This started as a comment, but it became too long, so I post it as an answer.

You say you don't want Python, but Python *would* be quick and complete, and to compare Python and MATLAB in "full-blown"-ity is quite harsh. I believe it would also fare well speed wise compared the the C# and Perl suggestions among the comments and answers.

I use the one-liner:

```
python -ic "from __future__ import division; from math import *;"
```

which I've bound to a keyboard shortcut which opens a terminal with this command, which gives me a lightning-fast competent calculator with `exp()`

, `sqrt()`

, `sin()`

, `log()`

, `pi`

, `e`

, etc.

If you just want a "`calc 5+7`

" variant, the *nix variete would be:

```
python -c "from __future__ import division; from math import *; print $*"
```

and on Windows you probably just need to replace `$*`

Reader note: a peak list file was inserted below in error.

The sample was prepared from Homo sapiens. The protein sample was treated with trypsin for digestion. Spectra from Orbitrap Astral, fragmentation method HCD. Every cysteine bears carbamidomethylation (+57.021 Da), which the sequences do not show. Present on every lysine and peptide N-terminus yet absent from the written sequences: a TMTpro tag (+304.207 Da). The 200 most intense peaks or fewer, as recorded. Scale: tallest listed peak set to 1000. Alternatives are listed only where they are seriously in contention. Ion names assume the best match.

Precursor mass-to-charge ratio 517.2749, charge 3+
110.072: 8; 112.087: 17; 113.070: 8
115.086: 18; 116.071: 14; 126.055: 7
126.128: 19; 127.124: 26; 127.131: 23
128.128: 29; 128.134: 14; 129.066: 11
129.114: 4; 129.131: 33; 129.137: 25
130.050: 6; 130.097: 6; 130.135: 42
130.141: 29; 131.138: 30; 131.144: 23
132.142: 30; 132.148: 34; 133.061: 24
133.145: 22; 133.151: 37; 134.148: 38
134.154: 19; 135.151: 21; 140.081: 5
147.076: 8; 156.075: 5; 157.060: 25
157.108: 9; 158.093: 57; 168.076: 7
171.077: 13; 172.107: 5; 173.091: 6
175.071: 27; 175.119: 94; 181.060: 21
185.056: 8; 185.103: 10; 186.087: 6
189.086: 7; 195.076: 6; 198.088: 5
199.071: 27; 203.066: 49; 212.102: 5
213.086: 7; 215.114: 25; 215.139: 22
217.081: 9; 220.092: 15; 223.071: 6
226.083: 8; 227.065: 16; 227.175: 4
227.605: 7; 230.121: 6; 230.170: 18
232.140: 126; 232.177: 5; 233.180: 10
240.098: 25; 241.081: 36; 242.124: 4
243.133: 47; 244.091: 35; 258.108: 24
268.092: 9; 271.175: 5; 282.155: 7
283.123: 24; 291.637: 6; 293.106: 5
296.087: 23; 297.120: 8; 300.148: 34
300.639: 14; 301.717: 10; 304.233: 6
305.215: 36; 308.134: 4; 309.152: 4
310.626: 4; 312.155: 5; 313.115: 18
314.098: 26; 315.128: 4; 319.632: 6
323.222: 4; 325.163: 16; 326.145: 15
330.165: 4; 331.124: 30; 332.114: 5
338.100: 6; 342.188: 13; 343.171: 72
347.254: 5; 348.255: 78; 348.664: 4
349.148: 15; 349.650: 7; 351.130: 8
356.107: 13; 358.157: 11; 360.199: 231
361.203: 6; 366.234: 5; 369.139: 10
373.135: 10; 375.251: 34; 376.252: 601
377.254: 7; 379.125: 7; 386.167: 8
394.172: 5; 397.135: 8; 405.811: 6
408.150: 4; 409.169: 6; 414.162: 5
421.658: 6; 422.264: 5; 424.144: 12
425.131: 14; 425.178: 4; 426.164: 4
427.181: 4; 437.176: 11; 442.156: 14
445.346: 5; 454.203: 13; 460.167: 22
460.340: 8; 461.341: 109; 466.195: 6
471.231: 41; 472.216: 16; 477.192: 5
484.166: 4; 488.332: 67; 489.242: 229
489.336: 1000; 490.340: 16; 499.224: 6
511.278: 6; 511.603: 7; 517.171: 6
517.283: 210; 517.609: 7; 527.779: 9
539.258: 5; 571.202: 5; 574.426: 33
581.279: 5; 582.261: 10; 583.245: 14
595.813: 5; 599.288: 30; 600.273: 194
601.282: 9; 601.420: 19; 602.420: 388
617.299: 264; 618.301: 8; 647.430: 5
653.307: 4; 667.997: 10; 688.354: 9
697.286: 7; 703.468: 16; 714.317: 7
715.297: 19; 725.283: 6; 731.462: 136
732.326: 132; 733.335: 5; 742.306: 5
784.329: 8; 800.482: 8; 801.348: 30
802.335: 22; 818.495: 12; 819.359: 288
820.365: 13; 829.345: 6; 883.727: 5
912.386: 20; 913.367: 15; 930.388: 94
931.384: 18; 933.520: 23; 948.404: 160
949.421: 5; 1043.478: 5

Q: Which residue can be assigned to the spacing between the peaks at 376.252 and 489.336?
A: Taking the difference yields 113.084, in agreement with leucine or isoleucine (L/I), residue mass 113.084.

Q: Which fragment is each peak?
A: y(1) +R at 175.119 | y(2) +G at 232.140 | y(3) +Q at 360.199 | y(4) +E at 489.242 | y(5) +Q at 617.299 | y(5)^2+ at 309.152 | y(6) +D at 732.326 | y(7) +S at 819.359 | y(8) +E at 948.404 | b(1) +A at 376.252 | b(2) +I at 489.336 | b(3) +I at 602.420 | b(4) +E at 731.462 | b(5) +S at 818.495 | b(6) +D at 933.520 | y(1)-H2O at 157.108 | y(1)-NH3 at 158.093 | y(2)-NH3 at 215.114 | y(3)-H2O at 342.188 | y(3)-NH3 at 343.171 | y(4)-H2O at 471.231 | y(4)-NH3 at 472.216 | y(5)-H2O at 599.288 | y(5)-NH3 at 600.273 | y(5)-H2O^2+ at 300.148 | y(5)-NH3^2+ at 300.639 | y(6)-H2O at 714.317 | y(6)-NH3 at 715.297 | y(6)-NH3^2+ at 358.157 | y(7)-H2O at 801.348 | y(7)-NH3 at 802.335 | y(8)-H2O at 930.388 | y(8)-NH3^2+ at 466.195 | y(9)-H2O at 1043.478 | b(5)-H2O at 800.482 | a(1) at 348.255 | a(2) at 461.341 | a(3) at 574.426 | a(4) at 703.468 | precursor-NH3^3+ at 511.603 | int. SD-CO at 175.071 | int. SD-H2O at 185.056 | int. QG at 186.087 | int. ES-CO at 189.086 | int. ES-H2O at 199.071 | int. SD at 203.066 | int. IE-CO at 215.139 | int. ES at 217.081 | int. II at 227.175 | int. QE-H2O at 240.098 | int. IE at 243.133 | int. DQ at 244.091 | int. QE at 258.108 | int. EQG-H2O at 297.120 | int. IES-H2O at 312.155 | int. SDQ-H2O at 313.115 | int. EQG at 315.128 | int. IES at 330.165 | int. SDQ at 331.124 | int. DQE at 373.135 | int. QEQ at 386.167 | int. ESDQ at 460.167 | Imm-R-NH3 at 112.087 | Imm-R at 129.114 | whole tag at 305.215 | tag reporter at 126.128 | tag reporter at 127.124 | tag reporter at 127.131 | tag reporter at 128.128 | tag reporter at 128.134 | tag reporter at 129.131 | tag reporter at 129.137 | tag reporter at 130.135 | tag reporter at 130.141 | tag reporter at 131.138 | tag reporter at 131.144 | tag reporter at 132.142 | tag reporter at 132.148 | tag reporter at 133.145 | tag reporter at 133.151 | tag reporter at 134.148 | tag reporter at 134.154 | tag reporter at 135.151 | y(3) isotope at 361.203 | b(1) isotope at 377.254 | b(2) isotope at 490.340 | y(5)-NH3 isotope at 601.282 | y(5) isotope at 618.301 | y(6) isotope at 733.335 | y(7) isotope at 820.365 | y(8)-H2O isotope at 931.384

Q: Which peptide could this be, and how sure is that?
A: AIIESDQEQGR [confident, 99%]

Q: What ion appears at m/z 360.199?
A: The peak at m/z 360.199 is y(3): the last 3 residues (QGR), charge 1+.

with `%*`

.

`from __future__ import division`

makes division use floating point instead of integer division as default, which is expected of a calculator. This is not needed if one uses Python 3 (which is what the `__future__`

part means).

`from math import *`

imports all math functions into the main namespace, so you can do `sin(2*pi)`

instead of `math.sin(2*pi)`

.

As an encore: to have a script that can be started in either interactive or direct mode:

```
#!/bin/sh
if [ ${#} = 0 ]; then
python -ic "from __future__ import division; from math import *;"
else
python -c "from __future__ import division; from math import *; print ${*};"
fi
```

(most probably trivially converted to Windows).